Last weekend, a tour hosted by Tohoku University’s Foreign Student Association allowed foreign students such as myself to visit two towns: Onagawa (“Female River”) and Ishinomaki (“Rolled Stone”). What makes these two towns special is their location in regards to the tragedy that had occurred 6 years ago; a magnitude 9.0 earthquake, followed by 3 successions of 6-8 meter tall tsunamis, and a level 7 meltdown of three nuclear reactors had caused the costliest natural disaster in human history (about ¥26 trillion, roughly $235 billion). While the nuclear meltdowns did not occur close to these two towns, they were not even 100 kilometers away from the origin of the earthquake, thence the origin of the tsunamis as well. The above picture is of Onagawa, one month after the disaster had occurred. 827 lives of a population of 10,051 were taken and over 70% of all the buildings in the town were destroyed. Because the town was built at the end of a river that flowed between two mountains , similar to Norwegian fjords, physics applies and the tsunami was forced between a small area and rose to height of over 18 meters; it was so bad that 12 of the 25 tsunami evacuation sites had been flooded! Ishinomaki, the larger of the two, was not built between two mountains and had suffered relatively lower damage but had also suffered 3,097 casualties out of a population of 160,826.
We had visited the emergency houses propped up in Ishinomaki soon after the disaster had occurred. With most houses inundated, emergency houses hosted thousands during its peak moments. Even now, 6 years later, around 200 people still live within the cold concrete structures. We were invited to talk to and have a meal with those who still lived there, mostly elderly. Previous visits in earlier years had the students perform some cleaning of the area as an act of kindness and empathy to those there. Our group, as well, had been instructed the same task; however, with only 200 people left, there wasn’t actually much to clean as the Japanese are very clean in general! I suppose it is the act that counts rather than the amount actually cleaned.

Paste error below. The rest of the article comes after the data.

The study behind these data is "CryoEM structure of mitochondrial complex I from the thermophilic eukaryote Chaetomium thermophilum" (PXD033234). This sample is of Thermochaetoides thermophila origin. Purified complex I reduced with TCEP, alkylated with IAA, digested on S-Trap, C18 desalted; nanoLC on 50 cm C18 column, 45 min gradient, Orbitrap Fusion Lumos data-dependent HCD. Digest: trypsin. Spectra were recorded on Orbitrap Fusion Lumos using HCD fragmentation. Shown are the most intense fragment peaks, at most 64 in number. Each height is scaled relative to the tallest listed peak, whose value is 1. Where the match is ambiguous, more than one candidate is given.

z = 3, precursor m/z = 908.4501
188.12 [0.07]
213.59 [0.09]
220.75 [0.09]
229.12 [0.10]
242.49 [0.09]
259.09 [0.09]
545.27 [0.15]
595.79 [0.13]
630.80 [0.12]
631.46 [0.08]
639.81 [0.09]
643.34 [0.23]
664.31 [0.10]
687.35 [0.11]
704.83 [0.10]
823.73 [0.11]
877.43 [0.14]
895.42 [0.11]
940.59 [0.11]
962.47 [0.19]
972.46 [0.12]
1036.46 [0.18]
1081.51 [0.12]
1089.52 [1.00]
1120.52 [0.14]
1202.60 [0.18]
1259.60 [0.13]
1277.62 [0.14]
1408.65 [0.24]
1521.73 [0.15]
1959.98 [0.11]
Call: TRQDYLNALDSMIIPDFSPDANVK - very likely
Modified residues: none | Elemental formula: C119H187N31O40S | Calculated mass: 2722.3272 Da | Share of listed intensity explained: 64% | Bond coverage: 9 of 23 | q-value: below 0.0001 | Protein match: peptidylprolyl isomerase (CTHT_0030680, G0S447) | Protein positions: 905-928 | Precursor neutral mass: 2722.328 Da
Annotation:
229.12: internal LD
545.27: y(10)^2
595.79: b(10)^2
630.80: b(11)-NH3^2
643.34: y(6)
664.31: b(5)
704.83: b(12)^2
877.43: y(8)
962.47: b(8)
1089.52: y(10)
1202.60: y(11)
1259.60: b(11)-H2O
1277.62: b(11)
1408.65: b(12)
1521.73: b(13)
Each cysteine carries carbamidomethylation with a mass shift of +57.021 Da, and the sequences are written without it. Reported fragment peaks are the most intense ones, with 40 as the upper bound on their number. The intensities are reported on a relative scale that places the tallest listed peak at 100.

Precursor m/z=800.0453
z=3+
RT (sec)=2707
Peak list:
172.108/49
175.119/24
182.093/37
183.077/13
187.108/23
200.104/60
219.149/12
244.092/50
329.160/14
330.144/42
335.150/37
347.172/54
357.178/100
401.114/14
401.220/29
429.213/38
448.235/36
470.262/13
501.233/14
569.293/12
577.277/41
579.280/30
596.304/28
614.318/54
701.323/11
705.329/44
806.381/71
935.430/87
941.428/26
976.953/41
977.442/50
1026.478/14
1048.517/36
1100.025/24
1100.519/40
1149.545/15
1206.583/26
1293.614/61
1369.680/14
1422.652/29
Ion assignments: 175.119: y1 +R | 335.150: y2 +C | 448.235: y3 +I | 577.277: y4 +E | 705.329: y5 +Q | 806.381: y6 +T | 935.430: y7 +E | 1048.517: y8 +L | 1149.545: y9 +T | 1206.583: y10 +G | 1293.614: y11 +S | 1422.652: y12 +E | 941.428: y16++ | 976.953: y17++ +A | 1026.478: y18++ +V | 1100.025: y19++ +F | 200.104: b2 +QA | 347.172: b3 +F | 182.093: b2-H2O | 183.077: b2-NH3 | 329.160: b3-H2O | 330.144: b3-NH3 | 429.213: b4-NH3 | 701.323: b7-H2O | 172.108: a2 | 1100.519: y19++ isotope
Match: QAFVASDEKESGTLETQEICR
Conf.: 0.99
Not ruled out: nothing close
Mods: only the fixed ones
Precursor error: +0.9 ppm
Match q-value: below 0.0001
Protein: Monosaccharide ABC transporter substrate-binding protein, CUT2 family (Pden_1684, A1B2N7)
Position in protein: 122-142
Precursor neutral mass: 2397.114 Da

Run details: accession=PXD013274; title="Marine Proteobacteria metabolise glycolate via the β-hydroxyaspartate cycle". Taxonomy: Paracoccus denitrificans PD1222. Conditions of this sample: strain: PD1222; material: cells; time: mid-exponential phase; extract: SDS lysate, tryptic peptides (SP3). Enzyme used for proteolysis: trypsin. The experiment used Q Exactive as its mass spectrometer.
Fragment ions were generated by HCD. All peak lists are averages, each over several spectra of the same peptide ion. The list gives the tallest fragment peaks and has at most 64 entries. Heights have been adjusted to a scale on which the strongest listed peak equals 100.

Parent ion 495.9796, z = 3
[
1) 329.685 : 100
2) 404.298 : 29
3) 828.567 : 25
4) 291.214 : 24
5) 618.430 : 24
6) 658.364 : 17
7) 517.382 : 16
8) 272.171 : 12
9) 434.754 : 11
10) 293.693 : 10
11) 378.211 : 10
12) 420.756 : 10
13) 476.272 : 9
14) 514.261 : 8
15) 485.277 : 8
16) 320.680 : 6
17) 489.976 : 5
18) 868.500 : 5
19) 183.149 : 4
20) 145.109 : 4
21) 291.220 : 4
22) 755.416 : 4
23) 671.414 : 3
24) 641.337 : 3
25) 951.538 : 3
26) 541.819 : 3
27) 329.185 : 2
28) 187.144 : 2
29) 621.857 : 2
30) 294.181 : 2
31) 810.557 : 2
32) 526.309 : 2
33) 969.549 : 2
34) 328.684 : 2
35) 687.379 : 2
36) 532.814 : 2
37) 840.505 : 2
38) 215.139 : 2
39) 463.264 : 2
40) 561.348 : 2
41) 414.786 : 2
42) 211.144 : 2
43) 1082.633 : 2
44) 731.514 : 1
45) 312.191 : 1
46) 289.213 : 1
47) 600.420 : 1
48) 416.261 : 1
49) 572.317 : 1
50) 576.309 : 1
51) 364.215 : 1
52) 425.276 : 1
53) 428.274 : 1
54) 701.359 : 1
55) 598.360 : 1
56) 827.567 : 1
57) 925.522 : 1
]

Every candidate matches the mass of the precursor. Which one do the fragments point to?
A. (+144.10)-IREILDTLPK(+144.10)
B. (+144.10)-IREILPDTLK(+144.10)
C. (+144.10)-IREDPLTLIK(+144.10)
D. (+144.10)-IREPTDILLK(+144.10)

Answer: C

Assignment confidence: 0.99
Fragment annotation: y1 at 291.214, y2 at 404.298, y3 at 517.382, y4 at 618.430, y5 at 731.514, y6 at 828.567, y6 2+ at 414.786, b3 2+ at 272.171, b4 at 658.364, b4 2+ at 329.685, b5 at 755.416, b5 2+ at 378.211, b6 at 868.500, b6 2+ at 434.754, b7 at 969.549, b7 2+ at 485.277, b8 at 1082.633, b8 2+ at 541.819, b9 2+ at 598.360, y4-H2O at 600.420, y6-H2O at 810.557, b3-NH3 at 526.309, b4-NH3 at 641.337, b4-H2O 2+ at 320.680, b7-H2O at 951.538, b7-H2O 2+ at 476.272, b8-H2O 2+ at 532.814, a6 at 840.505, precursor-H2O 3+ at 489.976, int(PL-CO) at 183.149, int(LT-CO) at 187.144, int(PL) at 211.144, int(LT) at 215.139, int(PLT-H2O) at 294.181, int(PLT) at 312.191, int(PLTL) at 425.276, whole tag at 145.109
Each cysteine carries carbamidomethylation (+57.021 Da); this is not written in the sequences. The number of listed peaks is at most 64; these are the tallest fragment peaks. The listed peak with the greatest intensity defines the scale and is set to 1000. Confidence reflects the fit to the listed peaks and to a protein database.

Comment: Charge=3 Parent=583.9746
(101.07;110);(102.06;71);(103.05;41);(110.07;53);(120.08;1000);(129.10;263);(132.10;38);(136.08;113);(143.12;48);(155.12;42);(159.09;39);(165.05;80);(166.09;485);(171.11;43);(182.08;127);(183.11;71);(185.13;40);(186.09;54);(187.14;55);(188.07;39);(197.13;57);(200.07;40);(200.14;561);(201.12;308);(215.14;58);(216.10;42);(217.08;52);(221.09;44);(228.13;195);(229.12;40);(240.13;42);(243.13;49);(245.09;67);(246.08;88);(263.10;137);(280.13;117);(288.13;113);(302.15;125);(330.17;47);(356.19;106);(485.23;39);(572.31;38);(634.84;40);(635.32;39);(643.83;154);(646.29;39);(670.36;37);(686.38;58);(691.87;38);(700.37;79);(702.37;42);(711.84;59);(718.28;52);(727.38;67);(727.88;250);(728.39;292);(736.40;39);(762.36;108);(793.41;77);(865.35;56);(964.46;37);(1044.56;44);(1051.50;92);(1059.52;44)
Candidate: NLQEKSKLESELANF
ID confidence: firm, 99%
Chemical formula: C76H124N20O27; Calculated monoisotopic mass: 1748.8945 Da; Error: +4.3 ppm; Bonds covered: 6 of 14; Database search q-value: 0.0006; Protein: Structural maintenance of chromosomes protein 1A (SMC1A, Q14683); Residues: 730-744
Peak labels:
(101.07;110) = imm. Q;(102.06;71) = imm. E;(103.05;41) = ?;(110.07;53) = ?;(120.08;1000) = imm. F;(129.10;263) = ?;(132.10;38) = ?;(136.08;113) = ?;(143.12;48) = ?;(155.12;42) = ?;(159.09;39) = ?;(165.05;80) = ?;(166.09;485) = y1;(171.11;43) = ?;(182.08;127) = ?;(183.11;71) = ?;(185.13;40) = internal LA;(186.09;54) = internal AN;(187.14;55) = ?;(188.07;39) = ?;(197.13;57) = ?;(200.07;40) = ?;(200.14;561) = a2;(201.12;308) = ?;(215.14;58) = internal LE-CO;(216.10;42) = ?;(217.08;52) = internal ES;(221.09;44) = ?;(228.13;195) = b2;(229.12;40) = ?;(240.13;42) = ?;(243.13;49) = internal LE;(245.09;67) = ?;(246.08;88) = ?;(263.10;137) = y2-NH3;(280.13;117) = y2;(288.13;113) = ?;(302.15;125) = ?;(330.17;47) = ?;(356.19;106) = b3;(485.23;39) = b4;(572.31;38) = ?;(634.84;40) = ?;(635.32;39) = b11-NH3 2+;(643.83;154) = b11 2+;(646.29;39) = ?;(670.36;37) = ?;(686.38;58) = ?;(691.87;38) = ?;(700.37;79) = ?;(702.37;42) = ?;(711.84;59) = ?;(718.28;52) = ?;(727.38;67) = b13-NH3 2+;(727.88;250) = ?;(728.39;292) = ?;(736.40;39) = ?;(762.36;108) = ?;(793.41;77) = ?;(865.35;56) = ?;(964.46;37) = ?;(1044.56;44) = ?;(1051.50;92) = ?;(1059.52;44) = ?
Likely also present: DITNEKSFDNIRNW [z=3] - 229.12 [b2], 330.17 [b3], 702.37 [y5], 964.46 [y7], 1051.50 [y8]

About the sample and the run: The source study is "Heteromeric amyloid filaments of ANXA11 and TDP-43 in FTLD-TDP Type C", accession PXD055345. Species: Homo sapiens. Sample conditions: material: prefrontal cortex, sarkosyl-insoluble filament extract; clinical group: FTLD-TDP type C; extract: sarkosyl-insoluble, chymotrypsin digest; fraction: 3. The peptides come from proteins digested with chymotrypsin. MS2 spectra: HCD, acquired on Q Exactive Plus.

We spent the evening resting in Onagawa and enjoying their newly-built station with an onsen, a Japanese bathing facility that draws natural hot spring water into an indoor bath (at least in this case). This was, my first experience with an onsen by the way as most actually do not accept people who have tattoos (a little tip in case you wanted to visit one)! However, they were nice enough to allow me to join the rest of my fellow tourists into the bath.
The following day was spent listening to a man named Mr. Kuriya, a Tokyo native that actually moved to Onagawa following the disaster to help the locals. He had eventually decided to set up shop there as well, selling ornamental soaps to tourists to help build a thriving economy for the town. We were given the fun opportunity to create our own soaps and bring it back home with us–mine is a charcoal-infused bamboo soap in case you were wondering! For the rest of the day we were allowed to roam the town and enjoy what we could find. Thanks to the Japanese government and aid worldwide, Onagawa was able to rebuild itself rather quickly, although it is still an ongoing process. It was an extremely eerie feeling walking through the town and seeing nothing but absolutely brand new stores, houses, and buildings everywhere; it was something out of a movie! There was also a flat expanse of land that we learned was no longer considered “safe” to build upon due to risks of future tsunamis. The locals are attempting to turn it into a large park and memorial to those who have lost their lives years ago.
As we have learned, many people are starting to forget the tragedies that had unfolded in Onagawa and Ishinomaki–a tragedy that should never be forgotten. With so many people taken from a town of such low population, it is very easy to find someone who has had a friend or family member taken away. To the people of these towns, March 11, 2011 is a date that will forever live in infamy but also serves as a reminder of the generosity of humanity when they choose to band together and help one another.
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